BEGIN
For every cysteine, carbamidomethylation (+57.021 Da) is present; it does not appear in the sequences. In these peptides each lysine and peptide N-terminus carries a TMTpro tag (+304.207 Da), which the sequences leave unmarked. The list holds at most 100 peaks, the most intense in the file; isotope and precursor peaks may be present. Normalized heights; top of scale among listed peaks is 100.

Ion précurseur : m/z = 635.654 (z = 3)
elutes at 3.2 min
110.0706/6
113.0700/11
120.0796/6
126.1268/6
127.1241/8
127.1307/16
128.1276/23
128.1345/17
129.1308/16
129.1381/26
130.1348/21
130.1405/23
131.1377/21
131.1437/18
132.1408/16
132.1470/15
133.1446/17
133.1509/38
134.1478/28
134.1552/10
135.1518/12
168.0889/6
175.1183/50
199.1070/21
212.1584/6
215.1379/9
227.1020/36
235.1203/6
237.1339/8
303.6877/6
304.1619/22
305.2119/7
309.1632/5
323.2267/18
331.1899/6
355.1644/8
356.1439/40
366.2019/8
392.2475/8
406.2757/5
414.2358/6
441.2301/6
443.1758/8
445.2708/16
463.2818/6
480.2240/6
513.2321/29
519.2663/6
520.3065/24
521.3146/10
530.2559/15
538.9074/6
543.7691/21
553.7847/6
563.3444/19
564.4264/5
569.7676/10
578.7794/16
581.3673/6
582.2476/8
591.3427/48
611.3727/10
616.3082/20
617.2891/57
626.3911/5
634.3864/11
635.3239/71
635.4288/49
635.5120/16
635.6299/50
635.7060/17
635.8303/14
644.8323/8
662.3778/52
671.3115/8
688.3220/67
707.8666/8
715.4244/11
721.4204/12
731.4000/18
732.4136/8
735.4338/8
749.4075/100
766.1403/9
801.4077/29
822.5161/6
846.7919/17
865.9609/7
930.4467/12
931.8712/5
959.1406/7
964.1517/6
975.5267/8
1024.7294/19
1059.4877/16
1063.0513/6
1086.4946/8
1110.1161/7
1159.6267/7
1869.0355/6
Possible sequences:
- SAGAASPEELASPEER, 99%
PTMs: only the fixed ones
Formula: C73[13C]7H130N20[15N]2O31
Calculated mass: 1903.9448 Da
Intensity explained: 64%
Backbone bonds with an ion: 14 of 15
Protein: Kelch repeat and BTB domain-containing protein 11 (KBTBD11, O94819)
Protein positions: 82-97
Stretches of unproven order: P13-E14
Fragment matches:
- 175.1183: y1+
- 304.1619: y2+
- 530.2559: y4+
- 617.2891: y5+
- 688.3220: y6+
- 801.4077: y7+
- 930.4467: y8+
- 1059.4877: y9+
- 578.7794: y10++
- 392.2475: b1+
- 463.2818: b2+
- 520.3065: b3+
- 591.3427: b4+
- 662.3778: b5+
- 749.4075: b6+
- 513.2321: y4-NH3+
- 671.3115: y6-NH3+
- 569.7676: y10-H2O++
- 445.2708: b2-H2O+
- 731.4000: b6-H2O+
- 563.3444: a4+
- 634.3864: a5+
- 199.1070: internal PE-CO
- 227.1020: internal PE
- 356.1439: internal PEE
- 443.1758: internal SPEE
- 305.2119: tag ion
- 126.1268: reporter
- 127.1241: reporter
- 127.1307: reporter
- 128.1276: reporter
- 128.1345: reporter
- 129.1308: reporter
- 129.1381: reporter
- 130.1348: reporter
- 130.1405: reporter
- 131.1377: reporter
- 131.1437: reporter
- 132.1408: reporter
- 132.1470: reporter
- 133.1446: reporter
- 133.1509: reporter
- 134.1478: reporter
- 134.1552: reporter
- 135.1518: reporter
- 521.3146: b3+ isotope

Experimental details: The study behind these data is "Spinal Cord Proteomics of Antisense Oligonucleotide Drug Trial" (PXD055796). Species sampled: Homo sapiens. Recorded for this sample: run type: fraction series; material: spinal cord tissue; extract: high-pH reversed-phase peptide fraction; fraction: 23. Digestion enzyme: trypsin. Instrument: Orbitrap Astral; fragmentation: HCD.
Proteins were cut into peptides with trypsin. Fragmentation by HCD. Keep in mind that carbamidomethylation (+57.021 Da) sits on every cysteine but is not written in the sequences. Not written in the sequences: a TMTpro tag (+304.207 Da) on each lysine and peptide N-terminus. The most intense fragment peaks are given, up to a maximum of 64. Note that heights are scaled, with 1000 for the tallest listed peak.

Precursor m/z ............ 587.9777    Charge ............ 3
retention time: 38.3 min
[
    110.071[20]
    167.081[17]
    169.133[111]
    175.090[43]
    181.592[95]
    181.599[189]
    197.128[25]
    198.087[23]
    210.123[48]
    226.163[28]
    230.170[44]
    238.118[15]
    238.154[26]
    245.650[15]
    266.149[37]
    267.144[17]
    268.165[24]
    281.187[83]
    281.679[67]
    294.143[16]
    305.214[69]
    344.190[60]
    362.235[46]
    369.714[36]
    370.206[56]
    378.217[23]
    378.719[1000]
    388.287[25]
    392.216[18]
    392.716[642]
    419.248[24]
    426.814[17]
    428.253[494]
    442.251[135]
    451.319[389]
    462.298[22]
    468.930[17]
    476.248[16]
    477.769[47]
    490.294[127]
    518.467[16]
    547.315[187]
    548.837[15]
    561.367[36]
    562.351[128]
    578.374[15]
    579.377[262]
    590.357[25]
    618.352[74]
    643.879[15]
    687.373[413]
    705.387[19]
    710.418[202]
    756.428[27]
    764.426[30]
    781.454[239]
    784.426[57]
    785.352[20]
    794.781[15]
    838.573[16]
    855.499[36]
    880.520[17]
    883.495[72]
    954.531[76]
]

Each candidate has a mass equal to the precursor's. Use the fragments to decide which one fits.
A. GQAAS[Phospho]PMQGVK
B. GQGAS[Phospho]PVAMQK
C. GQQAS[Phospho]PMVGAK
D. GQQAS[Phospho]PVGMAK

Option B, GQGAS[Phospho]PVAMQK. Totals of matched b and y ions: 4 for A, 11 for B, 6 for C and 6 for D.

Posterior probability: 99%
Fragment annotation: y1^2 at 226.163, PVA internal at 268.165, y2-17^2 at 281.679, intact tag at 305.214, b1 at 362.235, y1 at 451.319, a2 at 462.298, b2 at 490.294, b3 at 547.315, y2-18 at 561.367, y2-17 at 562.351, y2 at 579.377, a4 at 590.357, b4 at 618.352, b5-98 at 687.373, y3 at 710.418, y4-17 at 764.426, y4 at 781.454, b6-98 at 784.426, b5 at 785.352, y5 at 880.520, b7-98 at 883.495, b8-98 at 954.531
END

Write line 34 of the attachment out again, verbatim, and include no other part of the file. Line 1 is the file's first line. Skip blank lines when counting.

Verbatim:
304.1619/22